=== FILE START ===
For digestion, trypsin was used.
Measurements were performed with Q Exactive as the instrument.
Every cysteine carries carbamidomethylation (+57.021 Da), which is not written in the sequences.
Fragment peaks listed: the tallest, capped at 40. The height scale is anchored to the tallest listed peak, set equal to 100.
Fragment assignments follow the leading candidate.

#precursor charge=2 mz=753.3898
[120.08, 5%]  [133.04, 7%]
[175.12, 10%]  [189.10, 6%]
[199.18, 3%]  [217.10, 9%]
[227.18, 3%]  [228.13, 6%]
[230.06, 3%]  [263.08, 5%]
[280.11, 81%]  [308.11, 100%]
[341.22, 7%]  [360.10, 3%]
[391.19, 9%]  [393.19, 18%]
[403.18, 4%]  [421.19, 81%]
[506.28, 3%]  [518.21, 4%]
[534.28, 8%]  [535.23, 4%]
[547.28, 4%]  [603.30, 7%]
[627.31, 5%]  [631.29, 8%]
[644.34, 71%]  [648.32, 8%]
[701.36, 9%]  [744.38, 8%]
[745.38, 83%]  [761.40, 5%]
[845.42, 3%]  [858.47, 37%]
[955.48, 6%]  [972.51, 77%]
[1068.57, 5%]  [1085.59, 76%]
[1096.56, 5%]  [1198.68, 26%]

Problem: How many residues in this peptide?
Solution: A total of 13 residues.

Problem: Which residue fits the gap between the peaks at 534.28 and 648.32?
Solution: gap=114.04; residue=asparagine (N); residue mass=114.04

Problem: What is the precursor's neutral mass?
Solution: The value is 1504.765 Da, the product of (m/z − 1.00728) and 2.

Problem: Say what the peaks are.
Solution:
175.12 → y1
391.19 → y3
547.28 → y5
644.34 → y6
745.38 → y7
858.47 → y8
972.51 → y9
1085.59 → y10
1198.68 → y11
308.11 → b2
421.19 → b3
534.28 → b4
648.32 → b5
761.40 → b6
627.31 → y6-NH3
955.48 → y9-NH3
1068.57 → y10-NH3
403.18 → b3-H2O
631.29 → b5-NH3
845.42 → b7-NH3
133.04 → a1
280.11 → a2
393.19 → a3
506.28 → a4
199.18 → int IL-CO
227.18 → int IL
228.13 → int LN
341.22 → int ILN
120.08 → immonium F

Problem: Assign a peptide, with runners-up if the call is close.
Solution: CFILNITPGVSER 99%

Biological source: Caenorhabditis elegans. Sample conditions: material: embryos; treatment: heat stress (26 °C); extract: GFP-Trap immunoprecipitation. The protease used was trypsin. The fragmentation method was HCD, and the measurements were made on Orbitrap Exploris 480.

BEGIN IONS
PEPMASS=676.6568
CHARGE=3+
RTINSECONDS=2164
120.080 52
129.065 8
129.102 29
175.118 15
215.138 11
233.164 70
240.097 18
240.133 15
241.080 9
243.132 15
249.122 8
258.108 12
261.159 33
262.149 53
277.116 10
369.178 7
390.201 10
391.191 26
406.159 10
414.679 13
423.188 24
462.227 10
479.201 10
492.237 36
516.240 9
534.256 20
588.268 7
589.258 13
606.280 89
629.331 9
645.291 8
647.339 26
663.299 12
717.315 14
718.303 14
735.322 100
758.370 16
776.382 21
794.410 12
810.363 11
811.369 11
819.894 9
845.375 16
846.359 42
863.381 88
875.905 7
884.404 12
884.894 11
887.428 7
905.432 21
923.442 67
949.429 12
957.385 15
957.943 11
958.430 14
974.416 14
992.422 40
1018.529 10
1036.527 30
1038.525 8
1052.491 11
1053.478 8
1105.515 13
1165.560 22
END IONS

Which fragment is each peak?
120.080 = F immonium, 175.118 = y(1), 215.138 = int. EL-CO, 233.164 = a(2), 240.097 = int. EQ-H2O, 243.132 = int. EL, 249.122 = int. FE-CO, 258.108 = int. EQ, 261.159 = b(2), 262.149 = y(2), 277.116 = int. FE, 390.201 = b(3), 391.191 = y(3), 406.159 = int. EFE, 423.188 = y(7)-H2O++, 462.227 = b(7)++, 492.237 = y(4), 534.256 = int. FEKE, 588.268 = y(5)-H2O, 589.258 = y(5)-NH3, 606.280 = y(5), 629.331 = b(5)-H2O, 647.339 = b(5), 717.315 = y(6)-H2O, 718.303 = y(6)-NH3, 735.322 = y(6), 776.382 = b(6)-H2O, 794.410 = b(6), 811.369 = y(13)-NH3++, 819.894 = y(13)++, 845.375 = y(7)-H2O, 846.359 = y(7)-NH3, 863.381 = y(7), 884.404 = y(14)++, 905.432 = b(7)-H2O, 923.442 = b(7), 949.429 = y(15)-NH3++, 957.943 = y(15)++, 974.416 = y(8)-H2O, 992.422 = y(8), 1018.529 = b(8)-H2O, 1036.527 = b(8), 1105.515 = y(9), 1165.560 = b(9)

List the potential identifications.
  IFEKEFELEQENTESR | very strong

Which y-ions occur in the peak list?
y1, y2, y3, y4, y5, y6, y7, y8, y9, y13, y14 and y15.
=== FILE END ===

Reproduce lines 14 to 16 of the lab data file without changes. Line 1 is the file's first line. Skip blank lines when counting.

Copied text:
[391.19, 9%]  [393.19, 18%]
[403.18, 4%]  [421.19, 81%]
[506.28, 3%]  [518.21, 4%]